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Establishing Rules for Underbase Printing



Deciding whether or not to use an underbase for a color can be complicated, involving a lot of factors that will affect the final print. Many printers throw in the towel and just underbase everything in the design. Of course, this makes the shirt feel as though a big plate of ink is sitting on top of it, and it also tends to make all of the top colors that are not flashed immediately begin to bleed outside of their image area.

Deciding whether or not to use an underbase for a color can be complicated, involving a lot of factors that will affect the final print. Many printers throw in the towel and just underbase everything in the design. Of course, this makes the shirt feel as though a big plate of ink is sitting on top of it, and it also tends to make all of the top colors that are not flashed immediately begin to bleed outside of their image area. Then, when customers complain about these “bulletproof” prints, some printers overcompensate and underbase very little in an image, perhaps only specific colors such as bright red, yellow, or blue. This will cause the design to look dull and washed out on a dark shirt and can create unpredictable color shifts if you’ll be printing several shirt colors with the same image.

Neither of these quick fixes solves the problem, and both can lead to a lot of spoilage and even orders that your customer refuses to accept. So, what is the right way to produce a good underbase and get consistent results time after time?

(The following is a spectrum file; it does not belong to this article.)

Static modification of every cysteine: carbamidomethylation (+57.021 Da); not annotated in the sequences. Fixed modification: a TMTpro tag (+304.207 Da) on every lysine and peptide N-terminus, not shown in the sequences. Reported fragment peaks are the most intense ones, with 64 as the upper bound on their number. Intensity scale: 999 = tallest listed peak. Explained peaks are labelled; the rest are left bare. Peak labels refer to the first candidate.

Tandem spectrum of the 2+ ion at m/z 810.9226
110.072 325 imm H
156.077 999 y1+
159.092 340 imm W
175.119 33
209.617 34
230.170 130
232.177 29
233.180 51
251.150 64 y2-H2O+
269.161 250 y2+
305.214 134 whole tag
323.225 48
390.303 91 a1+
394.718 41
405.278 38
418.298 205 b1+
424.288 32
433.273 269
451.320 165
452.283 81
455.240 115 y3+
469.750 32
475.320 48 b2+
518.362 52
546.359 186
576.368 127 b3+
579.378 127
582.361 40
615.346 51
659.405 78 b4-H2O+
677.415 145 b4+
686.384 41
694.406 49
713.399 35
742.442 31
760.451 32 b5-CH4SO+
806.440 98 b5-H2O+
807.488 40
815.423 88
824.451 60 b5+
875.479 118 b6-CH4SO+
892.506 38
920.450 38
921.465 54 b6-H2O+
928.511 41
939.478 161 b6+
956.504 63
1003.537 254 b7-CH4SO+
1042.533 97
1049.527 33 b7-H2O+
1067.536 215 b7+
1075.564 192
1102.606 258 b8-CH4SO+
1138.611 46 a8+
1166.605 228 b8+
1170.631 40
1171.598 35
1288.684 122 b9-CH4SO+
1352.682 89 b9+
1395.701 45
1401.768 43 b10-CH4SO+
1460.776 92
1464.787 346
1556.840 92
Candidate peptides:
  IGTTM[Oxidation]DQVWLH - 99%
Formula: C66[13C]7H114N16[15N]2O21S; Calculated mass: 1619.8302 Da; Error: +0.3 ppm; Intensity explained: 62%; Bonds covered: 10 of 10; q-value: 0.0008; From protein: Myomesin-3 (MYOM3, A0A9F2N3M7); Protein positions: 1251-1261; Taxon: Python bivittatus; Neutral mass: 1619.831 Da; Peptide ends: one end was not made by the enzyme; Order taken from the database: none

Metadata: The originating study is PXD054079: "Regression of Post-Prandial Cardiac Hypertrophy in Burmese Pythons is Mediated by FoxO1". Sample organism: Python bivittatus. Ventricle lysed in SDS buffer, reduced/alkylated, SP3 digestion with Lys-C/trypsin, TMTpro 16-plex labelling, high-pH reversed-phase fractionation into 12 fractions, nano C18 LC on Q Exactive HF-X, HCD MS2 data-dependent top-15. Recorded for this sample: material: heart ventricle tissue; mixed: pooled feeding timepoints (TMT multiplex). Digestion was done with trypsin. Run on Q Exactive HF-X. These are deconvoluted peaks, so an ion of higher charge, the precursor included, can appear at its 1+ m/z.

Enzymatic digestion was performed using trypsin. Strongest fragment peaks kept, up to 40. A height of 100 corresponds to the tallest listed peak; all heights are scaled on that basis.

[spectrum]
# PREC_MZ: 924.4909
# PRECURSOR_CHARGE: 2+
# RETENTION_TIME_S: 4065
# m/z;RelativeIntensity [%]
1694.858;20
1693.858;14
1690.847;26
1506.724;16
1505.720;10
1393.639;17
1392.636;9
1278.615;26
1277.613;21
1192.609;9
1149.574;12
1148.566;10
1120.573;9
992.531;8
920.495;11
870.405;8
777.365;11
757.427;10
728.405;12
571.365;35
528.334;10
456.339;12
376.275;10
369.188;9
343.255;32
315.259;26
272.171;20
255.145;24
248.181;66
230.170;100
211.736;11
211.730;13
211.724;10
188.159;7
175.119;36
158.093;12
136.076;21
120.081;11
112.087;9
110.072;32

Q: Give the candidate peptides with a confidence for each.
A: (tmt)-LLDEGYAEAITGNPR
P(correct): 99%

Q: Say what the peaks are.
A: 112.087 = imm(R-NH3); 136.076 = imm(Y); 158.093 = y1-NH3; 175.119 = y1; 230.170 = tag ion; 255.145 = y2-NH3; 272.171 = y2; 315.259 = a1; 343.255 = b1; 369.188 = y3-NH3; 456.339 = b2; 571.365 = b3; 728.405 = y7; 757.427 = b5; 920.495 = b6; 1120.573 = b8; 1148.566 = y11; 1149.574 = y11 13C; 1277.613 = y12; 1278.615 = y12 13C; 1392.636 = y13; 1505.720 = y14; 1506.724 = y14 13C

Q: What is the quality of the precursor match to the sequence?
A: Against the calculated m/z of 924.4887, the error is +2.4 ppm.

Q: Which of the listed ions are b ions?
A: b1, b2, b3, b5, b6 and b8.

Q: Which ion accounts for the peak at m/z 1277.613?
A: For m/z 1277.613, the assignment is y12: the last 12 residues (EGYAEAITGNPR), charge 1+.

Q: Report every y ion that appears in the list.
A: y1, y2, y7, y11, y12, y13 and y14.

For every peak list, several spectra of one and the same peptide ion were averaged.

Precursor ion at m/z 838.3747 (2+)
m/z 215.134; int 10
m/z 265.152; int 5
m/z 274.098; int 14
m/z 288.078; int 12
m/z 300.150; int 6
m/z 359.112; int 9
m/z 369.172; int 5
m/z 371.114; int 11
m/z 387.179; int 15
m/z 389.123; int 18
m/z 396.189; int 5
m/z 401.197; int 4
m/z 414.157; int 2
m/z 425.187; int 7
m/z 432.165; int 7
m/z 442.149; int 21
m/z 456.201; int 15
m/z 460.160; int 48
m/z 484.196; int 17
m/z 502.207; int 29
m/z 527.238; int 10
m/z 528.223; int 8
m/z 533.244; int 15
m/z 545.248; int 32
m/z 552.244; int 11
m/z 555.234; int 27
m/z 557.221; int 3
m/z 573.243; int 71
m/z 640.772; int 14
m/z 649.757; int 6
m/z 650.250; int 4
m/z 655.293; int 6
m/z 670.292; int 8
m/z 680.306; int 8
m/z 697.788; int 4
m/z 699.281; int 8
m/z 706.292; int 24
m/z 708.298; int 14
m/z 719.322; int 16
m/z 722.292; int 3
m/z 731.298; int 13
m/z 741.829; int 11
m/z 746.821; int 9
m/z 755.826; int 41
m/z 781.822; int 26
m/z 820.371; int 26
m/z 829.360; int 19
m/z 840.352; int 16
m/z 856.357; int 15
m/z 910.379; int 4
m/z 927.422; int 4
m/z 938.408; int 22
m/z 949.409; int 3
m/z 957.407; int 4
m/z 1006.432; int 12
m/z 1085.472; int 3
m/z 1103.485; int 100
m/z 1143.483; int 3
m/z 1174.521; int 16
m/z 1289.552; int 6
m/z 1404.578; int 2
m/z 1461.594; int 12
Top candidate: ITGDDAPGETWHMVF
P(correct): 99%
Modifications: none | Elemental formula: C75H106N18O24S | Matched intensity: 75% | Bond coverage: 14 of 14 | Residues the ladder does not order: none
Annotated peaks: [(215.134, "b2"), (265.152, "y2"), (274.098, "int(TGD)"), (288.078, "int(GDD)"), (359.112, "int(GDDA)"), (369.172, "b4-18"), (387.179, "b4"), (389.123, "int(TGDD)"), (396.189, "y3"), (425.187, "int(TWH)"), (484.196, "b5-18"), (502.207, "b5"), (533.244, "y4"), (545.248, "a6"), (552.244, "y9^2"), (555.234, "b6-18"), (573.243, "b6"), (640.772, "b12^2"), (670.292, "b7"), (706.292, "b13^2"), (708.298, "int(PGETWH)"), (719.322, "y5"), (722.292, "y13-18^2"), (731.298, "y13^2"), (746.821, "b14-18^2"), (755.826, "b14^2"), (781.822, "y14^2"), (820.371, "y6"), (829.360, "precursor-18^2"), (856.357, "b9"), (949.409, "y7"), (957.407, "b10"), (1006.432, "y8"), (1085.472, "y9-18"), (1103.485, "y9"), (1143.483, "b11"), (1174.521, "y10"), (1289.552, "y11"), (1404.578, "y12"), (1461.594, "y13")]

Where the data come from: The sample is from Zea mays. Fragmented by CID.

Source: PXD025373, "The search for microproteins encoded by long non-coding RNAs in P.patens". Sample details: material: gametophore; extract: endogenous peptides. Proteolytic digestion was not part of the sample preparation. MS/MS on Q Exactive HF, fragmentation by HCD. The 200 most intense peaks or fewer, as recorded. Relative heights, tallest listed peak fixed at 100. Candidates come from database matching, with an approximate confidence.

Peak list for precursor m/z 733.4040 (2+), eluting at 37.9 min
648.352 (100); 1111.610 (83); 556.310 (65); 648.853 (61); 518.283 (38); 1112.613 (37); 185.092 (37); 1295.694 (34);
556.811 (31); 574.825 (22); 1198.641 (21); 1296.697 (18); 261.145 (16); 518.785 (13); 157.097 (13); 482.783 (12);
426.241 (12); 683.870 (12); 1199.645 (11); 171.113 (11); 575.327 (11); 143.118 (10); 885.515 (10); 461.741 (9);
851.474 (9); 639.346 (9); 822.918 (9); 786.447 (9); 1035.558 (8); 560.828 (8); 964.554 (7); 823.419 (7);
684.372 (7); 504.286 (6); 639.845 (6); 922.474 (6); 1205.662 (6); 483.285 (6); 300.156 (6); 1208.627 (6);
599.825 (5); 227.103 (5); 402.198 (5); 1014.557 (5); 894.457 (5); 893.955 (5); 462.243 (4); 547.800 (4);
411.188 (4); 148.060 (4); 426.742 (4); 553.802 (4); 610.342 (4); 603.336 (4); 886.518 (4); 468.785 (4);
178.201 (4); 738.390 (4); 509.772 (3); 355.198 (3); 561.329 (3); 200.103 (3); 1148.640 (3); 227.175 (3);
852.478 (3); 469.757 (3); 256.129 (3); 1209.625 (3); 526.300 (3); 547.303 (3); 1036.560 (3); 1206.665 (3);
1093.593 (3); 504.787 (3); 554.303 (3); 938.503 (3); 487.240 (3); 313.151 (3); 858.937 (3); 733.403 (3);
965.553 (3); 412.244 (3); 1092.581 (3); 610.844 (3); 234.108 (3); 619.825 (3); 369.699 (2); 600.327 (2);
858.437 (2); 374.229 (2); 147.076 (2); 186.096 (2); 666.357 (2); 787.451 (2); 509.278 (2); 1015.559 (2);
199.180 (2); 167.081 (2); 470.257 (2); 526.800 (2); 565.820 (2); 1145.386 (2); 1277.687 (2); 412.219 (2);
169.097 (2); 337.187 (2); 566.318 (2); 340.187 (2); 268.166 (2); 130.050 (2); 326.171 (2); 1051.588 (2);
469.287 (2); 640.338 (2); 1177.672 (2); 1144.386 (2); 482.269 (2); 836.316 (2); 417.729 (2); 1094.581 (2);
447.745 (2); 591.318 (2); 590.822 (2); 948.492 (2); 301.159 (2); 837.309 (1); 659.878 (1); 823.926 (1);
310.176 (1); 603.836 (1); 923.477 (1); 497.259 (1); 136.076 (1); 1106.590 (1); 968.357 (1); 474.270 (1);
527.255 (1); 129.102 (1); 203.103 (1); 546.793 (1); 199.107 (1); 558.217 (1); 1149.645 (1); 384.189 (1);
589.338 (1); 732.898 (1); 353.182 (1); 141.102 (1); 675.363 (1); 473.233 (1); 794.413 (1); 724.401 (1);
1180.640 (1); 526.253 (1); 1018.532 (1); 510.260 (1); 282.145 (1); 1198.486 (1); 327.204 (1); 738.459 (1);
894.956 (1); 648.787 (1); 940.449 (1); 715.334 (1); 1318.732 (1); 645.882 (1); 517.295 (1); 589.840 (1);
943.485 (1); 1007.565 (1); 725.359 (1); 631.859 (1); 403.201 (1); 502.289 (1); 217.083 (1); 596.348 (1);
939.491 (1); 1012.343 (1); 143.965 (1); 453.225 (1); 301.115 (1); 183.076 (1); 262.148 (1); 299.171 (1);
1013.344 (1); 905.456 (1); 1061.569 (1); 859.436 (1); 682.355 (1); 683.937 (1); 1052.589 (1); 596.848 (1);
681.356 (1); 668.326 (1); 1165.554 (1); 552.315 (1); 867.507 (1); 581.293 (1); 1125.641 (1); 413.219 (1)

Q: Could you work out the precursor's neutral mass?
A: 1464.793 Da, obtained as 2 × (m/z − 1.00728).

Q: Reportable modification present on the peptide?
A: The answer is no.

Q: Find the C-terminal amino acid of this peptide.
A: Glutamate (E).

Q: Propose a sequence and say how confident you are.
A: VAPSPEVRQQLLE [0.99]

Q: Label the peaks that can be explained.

The best practice is to develop some simple rules about when colors should or shouldn’t be underbased that are specific to your shop. It requires analyzing your process, developing underbase guidelines, and then doing quality checks of prints coming off the press to be sure the standards are working. The first steps are often the hardest because they require that everyone in your company remain objective, something that can push a lot of people out of their comfort zones.

Analyze Your Process
In a lot of screen printing shops, one person always makes the call as to what should and shouldn’t be underbased in an image. The judgment is often arbitrary based on the experience and background of the person making the decision. What happens when that person is on vacation or leaves? It’s better for everyone to understand the process of making a good underbase and the primary factors that dictate what the best choice will be.

Shirt Color
This is usually the primary reason to use an underbase. Screen printing inks typically are not completely opaque when printed in the thin layers that printers strive for to control the hand and avoid producing garments that will be uncomfortable to wear. Therefore, any shirt color other than white will affect the color of the ink to a certain degree. In some cases, it’s okay for the shirt color to penetrate the image, such as in a vintage design with a washed-out appearance (see Figure 1). An underbase wasn’t used in parts of this design intentionally to create the vintage look. But for most prints on any garment color except white, the design should include an underbase for any brighter colors in the image.


Shirt Style
Two issues that can potentially influence an underbase are the fabric composition of the shirt and any seams that fall close to the print area. A variety of issues with the fabric type can affect the underbase – the amount of absorption that the fabric has, for example (and whether it will soak up or repel the ink) or how fuzzy the surface of the material is. An ironic thing about ultra-soft, treated shirts is that they tend to have finer fibers that stick up and feel softer, but also cause an underbase print to not release well or peel back up into the screen (commonly called “orange peel”).

If you have any concerns about the printability of the fabric, always test it with a sample print prior to the production run. If you have to modify the inks, you’ll have time to do so before you’re on press and things get down to a rush.